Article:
COLOGNE, Germany — With its wood-paneled piano bar and luxurious spa, the four-star Bonotel assures visitors paying up to $300 per night that it meets the "international standard of a first-class hotel."
But starting next year, the hotel's marble-and-mirrored lobby and "quiet, peaceful ambience" will play host not to indulgent travelers but desperate asylum seekers.
Germany's fourth-largest city spent almost $7 million to buy the Bonotel this summer. Its doors will soon be shut and its 93 opulent rooms filled with asylum seekers, a move underscoring how Europe's economic powerhouse has been overwhelmed by an influx of people seeking a better life amid a continent-wide border crisis.
According to U.N. figures, Germany received 109,600 applications for asylum last year — the most of any country in the world. The U.S. was second, with 84,400.
In the first half of this year alone, more than 77,000 others sought asylum in Germany — a 60 percent rise compared to the same period in 2013. The list of countries where most applicants originated reads like a top 10 of recent conflicts and includes Syria, Iraq, Afghanistan and Somalia. The question is where to accommodate the never-ending stream of arrivals.
Andreas Degen, who spent 17 years working his way up from trainee to manager and owner of the Bonotel, was shocked to learn that the city had purchased the building at auction and then terminated his lease.
“We’re one of the largest privately held hotels in Cologne," he said. "We survived the massive drop in travel after 9/11, the financial crisis, but I never thought that the city would destroy our livelihood. We have 25,000 guests per year and are turning a profit. Thirty people are losing their jobs, and they are losing the tax income from the hotel.”
A spokesperson for the city of Cologne told NBC News that the hotel's nearly $7 million price tag was cheaper than renting space. Authorities have previously resorted to booking rooms for asylum seekers in other hotels.
Meanwhile, living conditions for many asylum seekers are bleak.
A 45-minute bus ride across Cologne, hundreds of refugees are crammed into former city administration buildings along a busy highway. Young children peer through the windows draped with blankets and flags. Mobile homes for even more have been placed on the parking lot. The Cologne Refugee Council, a local human-rights organization, has repeatedly criticized the city for living conditions faced by asylum seekers. It calls the latest plans to move some into an empty home improvement store without privacy screens “inhumane.”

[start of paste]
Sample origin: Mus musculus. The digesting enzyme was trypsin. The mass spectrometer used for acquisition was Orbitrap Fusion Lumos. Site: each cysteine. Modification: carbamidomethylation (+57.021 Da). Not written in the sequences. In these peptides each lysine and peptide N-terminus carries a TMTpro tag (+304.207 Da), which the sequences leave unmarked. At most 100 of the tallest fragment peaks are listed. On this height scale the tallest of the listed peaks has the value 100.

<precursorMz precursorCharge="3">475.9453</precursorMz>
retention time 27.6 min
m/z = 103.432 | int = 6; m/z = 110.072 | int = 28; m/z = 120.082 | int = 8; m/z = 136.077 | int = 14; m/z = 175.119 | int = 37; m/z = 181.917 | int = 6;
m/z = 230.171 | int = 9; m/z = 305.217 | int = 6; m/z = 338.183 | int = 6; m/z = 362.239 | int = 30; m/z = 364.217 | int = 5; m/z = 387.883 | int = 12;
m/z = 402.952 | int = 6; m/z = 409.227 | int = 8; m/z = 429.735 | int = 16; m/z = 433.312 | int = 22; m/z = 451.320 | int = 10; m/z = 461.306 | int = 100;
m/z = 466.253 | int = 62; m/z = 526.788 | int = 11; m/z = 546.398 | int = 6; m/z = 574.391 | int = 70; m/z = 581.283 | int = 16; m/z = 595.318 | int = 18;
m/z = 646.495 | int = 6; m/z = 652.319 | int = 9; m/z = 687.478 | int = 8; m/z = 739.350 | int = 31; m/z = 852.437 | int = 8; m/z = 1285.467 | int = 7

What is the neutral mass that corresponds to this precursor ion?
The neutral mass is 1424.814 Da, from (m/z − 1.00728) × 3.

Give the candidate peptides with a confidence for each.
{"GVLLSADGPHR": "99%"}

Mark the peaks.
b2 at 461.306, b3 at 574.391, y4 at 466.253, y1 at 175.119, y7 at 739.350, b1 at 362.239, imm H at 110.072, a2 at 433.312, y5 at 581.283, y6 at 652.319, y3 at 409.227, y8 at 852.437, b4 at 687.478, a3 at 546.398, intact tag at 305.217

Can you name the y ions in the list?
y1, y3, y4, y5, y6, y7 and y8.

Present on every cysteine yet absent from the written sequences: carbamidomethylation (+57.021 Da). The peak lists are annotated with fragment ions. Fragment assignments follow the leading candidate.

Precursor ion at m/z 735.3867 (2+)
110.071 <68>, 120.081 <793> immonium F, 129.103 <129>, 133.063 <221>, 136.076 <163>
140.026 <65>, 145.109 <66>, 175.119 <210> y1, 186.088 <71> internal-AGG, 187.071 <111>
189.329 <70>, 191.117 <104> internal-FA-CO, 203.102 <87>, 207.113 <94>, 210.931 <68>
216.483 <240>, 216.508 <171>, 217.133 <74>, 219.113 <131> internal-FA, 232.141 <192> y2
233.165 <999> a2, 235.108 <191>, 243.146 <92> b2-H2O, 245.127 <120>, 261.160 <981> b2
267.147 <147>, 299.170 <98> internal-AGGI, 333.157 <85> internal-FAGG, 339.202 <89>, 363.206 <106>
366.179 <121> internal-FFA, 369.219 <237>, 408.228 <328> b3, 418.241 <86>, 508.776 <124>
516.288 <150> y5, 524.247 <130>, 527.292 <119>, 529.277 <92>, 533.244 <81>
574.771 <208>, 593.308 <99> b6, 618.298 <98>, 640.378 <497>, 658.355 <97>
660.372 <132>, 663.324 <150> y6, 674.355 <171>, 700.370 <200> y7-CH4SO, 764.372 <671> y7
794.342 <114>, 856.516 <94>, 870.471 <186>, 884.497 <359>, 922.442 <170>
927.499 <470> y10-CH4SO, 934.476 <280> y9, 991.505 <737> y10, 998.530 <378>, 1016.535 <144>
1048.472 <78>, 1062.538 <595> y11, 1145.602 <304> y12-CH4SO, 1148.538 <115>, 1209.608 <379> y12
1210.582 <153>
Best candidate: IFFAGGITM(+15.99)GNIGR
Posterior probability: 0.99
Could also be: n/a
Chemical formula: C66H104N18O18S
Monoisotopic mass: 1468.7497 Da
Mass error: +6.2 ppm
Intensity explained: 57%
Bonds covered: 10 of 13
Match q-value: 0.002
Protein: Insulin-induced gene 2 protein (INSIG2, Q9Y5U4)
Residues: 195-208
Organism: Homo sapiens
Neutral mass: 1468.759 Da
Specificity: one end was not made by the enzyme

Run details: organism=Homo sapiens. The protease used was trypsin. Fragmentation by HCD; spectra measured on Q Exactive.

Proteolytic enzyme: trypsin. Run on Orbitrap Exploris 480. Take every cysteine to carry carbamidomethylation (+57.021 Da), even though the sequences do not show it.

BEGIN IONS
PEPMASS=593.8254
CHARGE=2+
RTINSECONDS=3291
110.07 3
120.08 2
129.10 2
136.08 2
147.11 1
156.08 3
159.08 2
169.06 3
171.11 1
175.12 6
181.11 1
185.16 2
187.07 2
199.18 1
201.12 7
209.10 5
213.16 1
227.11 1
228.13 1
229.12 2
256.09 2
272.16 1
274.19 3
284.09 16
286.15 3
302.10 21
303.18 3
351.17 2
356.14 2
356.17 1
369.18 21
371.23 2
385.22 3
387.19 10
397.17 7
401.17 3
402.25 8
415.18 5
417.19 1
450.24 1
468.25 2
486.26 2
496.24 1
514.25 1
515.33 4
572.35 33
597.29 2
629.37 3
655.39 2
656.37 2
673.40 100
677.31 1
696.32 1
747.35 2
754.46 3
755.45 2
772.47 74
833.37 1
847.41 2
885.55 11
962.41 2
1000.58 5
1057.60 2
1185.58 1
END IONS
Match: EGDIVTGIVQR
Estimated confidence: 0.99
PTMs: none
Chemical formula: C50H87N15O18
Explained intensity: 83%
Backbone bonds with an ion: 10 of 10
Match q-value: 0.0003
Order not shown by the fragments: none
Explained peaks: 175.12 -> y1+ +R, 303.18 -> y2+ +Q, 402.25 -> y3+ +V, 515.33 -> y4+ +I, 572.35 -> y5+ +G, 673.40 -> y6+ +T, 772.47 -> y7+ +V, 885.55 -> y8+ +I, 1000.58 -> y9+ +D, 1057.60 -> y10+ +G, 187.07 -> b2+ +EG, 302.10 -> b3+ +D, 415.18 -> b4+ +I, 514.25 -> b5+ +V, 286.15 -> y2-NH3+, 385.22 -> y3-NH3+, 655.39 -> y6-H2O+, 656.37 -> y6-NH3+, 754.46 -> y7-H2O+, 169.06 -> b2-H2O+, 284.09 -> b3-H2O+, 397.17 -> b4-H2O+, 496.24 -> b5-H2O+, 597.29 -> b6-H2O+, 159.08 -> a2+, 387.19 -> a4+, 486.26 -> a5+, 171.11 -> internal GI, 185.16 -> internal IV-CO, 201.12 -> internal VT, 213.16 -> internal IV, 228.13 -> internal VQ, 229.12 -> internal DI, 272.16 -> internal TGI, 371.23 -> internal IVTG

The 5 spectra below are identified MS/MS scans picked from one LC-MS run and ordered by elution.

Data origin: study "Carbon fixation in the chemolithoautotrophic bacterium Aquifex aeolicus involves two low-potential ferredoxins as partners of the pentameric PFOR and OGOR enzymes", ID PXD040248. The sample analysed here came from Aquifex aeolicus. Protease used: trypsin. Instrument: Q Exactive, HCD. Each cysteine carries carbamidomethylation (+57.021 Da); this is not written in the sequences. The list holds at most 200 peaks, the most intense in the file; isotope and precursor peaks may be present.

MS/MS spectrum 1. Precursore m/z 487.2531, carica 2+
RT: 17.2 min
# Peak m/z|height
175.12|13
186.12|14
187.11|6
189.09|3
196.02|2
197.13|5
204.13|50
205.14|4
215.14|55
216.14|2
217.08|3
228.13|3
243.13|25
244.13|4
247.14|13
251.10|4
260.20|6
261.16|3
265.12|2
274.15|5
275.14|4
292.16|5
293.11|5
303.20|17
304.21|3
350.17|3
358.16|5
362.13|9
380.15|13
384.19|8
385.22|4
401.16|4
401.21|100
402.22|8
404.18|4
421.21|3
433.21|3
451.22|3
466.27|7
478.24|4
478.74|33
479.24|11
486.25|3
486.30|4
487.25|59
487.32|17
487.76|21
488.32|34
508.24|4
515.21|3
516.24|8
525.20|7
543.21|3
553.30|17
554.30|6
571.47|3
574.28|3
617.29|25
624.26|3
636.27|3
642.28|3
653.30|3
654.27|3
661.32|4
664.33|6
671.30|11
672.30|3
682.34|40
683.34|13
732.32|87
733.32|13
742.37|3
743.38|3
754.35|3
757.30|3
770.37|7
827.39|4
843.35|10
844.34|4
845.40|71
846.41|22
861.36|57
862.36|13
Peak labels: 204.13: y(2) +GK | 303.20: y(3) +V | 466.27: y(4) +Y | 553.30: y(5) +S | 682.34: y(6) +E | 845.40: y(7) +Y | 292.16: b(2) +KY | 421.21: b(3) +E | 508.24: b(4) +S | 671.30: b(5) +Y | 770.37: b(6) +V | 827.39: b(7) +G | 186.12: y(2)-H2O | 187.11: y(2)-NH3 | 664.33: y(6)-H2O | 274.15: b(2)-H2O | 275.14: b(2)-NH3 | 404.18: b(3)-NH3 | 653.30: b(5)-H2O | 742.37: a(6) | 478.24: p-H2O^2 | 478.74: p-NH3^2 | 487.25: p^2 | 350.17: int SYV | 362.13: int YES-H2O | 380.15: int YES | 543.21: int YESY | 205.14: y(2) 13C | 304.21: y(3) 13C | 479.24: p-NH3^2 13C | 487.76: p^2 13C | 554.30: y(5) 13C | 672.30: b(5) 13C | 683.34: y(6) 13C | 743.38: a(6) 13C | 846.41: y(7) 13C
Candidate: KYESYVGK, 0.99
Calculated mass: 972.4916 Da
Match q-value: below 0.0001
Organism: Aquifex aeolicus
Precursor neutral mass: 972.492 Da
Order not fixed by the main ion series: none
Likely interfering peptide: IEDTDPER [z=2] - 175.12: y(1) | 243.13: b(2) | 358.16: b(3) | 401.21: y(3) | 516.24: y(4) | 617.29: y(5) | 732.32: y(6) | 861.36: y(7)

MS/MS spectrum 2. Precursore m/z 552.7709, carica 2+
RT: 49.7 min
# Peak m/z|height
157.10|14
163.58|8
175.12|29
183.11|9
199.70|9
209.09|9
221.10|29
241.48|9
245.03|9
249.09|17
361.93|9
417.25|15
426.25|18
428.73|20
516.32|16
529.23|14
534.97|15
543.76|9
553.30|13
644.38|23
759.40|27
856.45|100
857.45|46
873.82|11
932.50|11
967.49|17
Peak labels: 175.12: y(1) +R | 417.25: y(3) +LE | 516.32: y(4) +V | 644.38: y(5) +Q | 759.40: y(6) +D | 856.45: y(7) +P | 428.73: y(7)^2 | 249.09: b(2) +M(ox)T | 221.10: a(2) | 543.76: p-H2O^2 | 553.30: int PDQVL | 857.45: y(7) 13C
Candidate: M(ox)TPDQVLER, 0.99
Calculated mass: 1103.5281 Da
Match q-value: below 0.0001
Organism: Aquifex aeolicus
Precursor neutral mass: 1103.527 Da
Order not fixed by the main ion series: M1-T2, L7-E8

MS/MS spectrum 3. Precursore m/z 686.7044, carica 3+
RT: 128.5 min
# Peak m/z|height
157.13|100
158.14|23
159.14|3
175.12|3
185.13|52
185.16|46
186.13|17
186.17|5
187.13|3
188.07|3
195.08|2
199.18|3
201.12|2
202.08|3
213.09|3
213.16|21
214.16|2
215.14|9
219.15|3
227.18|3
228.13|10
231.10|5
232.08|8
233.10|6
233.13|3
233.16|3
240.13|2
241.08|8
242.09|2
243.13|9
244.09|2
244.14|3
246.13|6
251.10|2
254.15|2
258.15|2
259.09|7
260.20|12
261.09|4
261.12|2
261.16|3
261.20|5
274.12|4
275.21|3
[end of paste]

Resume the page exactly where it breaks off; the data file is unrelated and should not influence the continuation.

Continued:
"We live like animals, not like people"
Mubarak, a Somali refugee who like others at the center declined to give his last name citing fears of retribution from German authorities for criticizing them publicly, told NBC News that conditions are so poor he has become disillusioned with his new home.
“I wanted to get to a place where I could start a different life,” he said, recounting his 18-month journey through African deserts and a treacherous voyage across the Mediterranean Sea — a route which has claimed the lives of more than 3,200 people this year. “But I don’t believe in Germany any more. The people in Germany are good to us, but we need more help.”
He shows a doctor’s note from when he arrived in Cologne. It confirms that he suffered from tuberculosis, hepatitis B and post-traumatic stress disorder. It also states that because of illnesses, his living conditions should be improved.
But nothing has changed. Months later, he still shares a room with three others. Four metal bed frames with thin mattresses line the wall. Another stands upright in the corner, in case someone else needs to sleep here, although there is barely any floor space left. The communal bathrooms are at the end of the hallway.
“We live like animals, not like people,” said Maruf, a Somali roommate.
It’s a similar — or worse — situation in many other parts of Germany where officials have been caught unprepared for the influx of new arrivals.
In Munich, where police have reported that trains from Italy — the gateway to Europe for people who have crossed the Mediterranean — regularly carry 100 migrants, some new arrivals have been forced to spend the night outdoors. City officials even considered putting up tents in the city’s Olympic Park or on the Oktoberfest fairgrounds. Those plans were shelved when tents housing refugees in another city flooded during a heavy rainstorm.
As German officials struggle to find solutions, some asylum seekers seem resigned to their fate.
“I don’t know where else to go,” said Hussein, who fled civil war-ravaged Somalia and now lives in Cologne. "It’s not like I can go back home."